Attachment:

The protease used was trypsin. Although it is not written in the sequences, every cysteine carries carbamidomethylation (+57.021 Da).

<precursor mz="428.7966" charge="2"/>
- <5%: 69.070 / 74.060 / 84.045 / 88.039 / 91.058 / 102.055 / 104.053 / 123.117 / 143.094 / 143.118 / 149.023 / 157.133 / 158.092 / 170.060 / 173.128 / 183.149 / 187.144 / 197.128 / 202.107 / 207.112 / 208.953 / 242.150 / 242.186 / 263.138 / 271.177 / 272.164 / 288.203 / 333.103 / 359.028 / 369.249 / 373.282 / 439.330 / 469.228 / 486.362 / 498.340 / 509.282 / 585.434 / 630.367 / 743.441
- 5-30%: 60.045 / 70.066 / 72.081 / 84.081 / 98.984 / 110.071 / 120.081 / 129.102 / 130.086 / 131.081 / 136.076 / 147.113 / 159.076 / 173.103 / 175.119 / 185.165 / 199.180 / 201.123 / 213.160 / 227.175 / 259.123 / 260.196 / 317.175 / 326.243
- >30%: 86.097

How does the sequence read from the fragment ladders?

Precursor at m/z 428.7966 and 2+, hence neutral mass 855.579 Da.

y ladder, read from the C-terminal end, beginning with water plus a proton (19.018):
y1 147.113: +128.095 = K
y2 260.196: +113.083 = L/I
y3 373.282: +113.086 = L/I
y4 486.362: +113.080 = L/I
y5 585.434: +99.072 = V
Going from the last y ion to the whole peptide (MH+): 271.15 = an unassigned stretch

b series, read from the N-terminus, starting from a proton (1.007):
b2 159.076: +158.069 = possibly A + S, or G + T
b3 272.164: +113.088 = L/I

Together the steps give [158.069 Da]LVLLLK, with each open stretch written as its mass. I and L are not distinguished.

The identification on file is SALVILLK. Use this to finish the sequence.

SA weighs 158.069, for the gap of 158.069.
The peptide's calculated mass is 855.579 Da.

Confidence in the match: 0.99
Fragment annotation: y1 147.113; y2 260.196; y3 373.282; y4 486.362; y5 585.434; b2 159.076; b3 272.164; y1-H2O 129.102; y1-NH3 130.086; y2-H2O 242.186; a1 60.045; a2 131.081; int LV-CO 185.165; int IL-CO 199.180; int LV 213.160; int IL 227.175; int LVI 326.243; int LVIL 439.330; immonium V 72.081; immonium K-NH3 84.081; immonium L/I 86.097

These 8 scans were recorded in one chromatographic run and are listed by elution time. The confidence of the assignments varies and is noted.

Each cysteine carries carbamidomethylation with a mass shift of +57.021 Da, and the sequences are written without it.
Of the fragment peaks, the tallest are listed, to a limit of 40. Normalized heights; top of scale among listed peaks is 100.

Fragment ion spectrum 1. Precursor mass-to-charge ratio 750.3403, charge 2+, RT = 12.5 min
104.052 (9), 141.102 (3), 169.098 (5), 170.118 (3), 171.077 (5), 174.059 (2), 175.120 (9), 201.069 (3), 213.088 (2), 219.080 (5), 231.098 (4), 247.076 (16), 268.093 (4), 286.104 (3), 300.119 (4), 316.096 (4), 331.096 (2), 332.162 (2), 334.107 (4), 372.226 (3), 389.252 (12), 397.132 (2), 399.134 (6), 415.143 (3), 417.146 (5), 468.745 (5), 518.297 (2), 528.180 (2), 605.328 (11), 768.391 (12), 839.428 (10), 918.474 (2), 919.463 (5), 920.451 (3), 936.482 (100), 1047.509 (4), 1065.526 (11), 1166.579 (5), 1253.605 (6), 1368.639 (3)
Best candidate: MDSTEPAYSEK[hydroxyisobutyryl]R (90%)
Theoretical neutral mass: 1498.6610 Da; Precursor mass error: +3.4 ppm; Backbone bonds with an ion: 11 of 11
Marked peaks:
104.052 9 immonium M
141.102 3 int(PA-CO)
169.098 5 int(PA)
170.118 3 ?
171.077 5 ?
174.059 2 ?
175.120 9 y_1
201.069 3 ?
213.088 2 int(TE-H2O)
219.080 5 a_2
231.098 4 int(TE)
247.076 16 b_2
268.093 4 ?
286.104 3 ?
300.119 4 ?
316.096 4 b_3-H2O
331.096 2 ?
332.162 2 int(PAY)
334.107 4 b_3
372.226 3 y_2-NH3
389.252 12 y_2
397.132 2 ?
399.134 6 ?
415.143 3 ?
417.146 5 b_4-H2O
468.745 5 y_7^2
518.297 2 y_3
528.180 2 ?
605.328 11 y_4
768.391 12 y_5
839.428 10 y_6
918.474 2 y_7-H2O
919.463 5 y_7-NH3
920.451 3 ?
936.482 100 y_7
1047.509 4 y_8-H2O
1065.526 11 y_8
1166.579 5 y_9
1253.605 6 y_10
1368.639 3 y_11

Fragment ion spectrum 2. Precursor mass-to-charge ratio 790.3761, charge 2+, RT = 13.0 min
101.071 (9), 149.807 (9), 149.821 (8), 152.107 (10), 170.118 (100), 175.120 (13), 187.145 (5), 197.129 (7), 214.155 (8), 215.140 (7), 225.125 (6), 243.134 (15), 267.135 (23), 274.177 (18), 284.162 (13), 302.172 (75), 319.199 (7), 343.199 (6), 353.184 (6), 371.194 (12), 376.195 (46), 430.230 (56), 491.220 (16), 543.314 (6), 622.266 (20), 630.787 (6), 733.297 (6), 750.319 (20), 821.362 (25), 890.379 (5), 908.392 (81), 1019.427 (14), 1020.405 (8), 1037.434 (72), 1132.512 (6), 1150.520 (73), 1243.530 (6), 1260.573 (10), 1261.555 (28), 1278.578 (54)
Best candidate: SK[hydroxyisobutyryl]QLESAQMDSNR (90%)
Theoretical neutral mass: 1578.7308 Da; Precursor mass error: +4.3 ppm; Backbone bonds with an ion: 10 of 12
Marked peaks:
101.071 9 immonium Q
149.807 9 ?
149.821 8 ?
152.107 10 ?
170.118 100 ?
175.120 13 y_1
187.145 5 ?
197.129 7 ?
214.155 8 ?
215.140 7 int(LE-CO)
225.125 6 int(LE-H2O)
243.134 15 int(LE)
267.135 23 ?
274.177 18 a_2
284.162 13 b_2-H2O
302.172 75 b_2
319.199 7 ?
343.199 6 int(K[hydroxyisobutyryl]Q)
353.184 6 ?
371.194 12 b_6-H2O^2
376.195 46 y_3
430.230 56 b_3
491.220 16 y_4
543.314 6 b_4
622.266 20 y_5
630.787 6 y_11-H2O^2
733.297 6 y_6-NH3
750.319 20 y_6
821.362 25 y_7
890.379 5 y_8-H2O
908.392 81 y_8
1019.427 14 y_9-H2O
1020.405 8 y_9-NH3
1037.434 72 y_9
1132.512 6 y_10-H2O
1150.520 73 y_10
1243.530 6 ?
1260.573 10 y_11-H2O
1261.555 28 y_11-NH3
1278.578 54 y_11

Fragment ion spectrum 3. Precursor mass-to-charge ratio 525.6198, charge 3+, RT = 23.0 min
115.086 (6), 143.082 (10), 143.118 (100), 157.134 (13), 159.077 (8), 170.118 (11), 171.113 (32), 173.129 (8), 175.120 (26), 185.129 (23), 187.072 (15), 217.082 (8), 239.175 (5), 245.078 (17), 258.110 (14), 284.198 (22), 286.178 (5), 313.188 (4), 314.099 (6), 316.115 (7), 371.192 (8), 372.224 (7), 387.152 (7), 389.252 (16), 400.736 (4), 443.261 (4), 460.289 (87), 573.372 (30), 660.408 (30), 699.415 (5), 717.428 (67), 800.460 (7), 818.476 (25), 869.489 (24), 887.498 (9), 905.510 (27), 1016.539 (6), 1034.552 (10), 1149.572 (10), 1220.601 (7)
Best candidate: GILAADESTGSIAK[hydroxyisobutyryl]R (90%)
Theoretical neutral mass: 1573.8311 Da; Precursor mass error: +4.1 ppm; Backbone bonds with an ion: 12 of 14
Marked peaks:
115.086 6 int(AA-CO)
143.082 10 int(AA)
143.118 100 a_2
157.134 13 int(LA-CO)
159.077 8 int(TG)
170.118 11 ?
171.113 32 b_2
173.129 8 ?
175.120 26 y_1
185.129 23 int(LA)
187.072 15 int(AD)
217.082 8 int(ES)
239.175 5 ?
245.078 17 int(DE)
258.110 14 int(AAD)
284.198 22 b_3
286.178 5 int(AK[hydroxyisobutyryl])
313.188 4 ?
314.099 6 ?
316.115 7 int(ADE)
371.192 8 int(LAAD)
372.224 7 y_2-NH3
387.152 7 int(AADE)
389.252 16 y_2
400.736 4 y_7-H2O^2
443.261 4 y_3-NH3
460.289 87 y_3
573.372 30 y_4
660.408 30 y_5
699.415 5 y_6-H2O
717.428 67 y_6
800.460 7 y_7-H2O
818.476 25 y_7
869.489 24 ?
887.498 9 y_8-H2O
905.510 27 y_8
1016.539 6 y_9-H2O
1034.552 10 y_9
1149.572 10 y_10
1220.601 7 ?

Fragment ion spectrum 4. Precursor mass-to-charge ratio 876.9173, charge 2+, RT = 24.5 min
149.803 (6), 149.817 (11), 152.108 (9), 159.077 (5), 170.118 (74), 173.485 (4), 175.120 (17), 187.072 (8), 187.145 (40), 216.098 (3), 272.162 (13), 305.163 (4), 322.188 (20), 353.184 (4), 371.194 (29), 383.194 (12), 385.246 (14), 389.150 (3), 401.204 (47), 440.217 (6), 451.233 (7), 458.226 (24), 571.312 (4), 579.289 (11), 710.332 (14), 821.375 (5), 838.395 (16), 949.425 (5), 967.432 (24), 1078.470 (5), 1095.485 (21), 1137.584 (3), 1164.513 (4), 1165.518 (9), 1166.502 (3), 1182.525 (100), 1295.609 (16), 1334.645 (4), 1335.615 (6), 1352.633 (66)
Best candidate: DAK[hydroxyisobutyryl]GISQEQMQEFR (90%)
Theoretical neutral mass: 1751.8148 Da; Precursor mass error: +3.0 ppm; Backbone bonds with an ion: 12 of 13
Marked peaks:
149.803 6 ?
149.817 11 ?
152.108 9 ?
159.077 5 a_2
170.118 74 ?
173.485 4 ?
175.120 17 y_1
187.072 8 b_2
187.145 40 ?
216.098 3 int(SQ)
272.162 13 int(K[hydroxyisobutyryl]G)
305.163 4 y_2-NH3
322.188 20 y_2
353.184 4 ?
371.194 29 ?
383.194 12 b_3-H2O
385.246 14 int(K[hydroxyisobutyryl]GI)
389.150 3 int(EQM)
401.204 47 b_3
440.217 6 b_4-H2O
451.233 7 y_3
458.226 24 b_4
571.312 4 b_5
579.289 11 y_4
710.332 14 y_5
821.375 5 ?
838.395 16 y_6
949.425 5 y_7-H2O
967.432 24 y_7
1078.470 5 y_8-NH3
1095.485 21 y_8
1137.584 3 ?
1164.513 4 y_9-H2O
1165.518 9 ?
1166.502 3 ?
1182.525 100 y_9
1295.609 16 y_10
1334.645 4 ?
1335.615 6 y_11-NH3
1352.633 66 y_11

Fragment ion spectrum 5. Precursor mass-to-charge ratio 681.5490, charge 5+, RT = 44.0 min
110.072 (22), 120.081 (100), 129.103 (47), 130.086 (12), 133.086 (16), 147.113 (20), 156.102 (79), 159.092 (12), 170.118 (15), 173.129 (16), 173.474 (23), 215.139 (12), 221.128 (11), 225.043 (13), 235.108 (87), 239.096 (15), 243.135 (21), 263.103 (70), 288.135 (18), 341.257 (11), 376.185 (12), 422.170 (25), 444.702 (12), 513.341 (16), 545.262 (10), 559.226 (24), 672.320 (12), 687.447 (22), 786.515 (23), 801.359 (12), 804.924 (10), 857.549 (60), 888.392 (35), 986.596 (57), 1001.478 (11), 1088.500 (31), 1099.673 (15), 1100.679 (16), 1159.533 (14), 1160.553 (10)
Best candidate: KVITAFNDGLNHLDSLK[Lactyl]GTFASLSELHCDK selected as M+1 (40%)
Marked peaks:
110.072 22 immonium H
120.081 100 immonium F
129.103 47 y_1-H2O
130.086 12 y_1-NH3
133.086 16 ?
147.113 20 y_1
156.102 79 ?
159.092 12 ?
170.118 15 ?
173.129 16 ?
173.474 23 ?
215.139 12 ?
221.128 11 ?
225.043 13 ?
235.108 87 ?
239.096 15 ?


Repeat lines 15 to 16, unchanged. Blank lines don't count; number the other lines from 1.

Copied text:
b series, read from the N-terminus, starting from a proton (1.007):
b2 159.076: +158.069 = possibly A + S, or G + T